Home Lightning Safety Tips for Spring and Summer

Home Lightning Safety Tips for Spring and Summer

Spring and Summer bring intense thunderstorms. These are dangerous times to be outside. The average thunderstorm delivers about 250 lightning strikes. That's not the lightning you see in the clouds, those are actual strikes that connect with the ground. Most don't cause injuries or deaths because people practice safety during storms like these. Those safety tips are important to heed for you and your loved ones:

 

Home Lightning Safety Tips for Spring and Summer

If you hear thunder, get inside. Once you hear thunder, the storm is getting close. The thunder doesn't tell you the extent of the storm. That old trick of counting seconds between lightning and thunder is useful, but it doesn't tell you how wide a storm is. Just because lightning takes place in the distance, doesn't mean it can't take place where you're standing, too. 

Concrete isn't surefire protection. Lightning is electricity. It travels through metal. Concrete is often reinforced with metal bars. It's a good idea to stay off concrete floors and walls.

Cars are safe if you don't have other shelter. Sometimes you get caught out unexpectedly. What you want is shelter with a foundation. A metal shelter may increase your risk of getting struck, not decrease it. If you don't have a substantial shelter nearby, your car is a good bet. Yes, it's made of metal, but its four big rubber tires insulate you from the lightning connecting to the ground.

Postpone a trip. You may have to change plans. A thunderstorm is no time to go for a hike or play frisbee, tennis, or golf. Wait until 30 minutes have passed since the last thunderclap before you go out. Driving is safe from lightning, but the trip to and from your car isn't, and you may risk tree limbs getting blown down. It's not the best time to be on the road.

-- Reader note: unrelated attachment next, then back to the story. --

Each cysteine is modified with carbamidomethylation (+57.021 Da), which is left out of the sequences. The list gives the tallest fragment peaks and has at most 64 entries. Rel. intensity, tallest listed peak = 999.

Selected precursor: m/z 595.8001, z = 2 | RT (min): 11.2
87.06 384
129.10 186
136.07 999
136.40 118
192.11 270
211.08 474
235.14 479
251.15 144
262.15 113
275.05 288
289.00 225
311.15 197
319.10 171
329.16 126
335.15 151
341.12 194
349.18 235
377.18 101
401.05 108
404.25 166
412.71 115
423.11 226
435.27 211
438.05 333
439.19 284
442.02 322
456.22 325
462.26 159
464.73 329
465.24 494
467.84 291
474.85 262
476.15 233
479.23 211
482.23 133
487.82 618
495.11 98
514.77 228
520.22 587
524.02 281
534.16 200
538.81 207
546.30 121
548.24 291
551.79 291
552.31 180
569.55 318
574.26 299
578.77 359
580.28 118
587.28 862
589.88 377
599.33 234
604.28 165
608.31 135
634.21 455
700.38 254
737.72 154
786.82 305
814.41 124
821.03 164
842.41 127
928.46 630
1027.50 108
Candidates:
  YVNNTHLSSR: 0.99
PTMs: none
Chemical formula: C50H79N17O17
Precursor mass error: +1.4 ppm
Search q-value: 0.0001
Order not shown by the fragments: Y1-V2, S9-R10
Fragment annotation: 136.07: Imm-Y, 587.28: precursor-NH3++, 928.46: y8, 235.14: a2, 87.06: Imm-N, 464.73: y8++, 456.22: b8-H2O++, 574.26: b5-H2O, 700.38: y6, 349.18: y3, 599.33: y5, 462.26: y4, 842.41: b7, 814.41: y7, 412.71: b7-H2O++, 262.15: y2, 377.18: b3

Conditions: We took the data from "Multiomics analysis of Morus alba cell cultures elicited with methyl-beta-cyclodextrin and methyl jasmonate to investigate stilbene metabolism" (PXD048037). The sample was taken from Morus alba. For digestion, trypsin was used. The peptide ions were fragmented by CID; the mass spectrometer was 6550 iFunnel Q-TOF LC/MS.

Avoid baths and showers. Lightning can actually travel through water. One of the most dangerous places to be in a thunderstorm is in a bath. You can be electrocuted while bathing, so just hold off until the storm passes.

Don't use corded phones. Old-fashioned phones with cords are rarer than they once were, but many still use them regularly. It's a good idea to stay off them during a thunderstorm. Lightning can travel up those cords. Cordless phones and mobile devices that are unplugged are safe to use.

Careful with electronic equipment. You just canceled your plans! Now you can't watch your shows? Lightning can travel through electrical systems, damaging them and injuring you. While many may still choose to watch TV, it's often a good idea not to. It's also wise to unplug expensive computers or other electronic devices, as lightning can cause a surge that overloads and damages them. Storms are a good time to break out a book. As with phones, mobile devices that are unplugged are safe to use.

Make sure your children know what the thunderstorm rules are. Children should know that they have to get back inside during storms. It's one thing if you know what to do and they don't if your children are with you. It's another if you know what to do and they don't, and they're outside or with friends. Those minutes can be crucial, and if they know well enough to get inside when they see lightning or hear thunder, they can help protect themselves and the lives of their friends.

What if you're caught out hiking or camping? The best advice is to continue toward safe shelter and to speed up if you can. If you can't do that, find lower ground that isn't likely to flood. A gully or ditch is a good idea, but make sure you can escape it easily if it floods.  Lightning seeks taller elements and materials that are conductive. Metal tent poles, walking/trekking poles, or fishing rods are very conductive. Even with rubberized bottoms, walking poles won't have enough insulation to protect against lightning. Leave any metal poles like this behind and come back for them later. Do NOT lie flat on the ground. This increases your body surface touching the ground and makes you more susceptible to ground current.

Call for medical help if a strike occurs. If you suspect someone has been struck by lightning, call for medical help immediately. Some survive a lightning strike, and others don't. A number of factors can impact this, and not all of them have to do with the victim's health. Take lightning safety seriously, and make sure everyone in your home has some knowledge about it and is on the same page.

Summer is a gorgeous time of year, and we all want to get out and enjoy it! Paying attention to the weather and taking proper precautions in the event of storms, however, is essential. Stay safe, everyone! Contact Own My Own Home for more information about affordable homeownership in the Asheville area.